Claudio Magris’s Danube, a journey from headwaters to delta originally published 30 years ago at the end of the Cold War, has been reissued under the Vintage Classics imprint. In a foreword — reproduced in The Guardian review section today — Richard Flanagan writes: “In an age when razor wire is once more being run across the borders of Europe, Danube seems not only an important but a strangely timely book.”
I’ll take his word for that, as Danube is one of those books I haven’t quite got round to reading yet, and he makes me feel it’s time I put that right. What I can’t accept, though, is his assertion, early on in his essay, that “the literature of rivers is small” and, after mention only of Huckleberry Finn and Danube, that the list of great river books is equally small.
Off the top of my head, I thought of five riparian journeys that have figured recently on the short list for the Dolman Travel Book Award. There were two on the short list for 2013: Meander: East to West Along a Turkish River by Jeremy Seal, and The Robber of Memories: A River Journey Through Colombia by Michael Jacobs. Earlier contenders for the Dolman included To The River, in which Olivia Laing, walking the length of the Ouse in Sussex, is haunted by the shade of Virginia Woolf, short-listed in 2012; Empire of the Indus, by Alice Albinia, which won the prize in 2009; and Blood River, for which Tim Butcher braved the Congo, and which was short-listed in 2008.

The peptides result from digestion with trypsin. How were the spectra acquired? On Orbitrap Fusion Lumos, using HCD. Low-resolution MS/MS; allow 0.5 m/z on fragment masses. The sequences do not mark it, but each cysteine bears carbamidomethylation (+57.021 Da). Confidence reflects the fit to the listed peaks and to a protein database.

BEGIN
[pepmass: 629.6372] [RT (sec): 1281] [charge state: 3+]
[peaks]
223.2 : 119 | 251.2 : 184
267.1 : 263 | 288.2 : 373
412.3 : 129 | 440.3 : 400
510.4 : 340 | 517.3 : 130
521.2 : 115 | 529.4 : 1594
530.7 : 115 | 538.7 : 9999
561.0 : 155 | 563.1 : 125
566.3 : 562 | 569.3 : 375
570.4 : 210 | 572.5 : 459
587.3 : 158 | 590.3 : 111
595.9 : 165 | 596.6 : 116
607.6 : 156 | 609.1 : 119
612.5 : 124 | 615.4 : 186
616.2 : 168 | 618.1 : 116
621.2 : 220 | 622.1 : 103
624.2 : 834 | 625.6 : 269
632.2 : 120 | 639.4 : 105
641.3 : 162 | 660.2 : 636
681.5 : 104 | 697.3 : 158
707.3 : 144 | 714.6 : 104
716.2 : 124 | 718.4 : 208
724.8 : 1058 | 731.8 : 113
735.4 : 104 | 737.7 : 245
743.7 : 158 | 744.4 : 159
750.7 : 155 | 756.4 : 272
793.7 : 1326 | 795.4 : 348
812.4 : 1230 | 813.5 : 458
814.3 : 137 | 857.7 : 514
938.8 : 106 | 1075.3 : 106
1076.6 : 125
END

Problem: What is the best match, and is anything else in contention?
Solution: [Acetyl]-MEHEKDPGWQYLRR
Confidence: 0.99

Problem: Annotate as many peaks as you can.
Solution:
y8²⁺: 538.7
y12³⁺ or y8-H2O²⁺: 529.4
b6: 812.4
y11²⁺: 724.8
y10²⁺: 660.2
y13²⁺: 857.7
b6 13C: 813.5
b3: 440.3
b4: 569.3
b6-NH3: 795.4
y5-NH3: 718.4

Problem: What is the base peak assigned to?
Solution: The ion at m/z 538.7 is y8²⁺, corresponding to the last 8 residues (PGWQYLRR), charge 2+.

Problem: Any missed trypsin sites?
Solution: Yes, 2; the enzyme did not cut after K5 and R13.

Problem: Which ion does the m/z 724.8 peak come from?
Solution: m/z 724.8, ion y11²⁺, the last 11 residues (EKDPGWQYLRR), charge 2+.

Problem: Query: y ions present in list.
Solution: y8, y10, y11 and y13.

From a bit further back, I thought of other river books. There’s River Horse (1999), by William Least Heat-Moon, which may not be up to the standards of his road trip in Blue Highways, but still gets the measure of America at the turn of the millennium. There’s Old Serpent Nile (1991), the first travel book from Stanley Stewart and one already exhibiting the warmth, wit and economy (just 250 pages) that would win him a succession of prizes. And, on the Mississippi, there’s Jonathan Raban’s wonderful Old Glory (1981), which won him the now-defunct Thomas Cook Travel Book Award.
As for fiction, the classics range from haunting (Heart of Darkness) to cosy (The Wind in the Willows). And what about A River Runs Through It, Norman Maclean’s novella about flyfishing, family ties and the Big Blackfoot? Or The Towpath by the Catalan writer Jesús Moncada, a marvellous choral account of the history of a town on the River Ebro? It doesn’t seem like a small literature to me.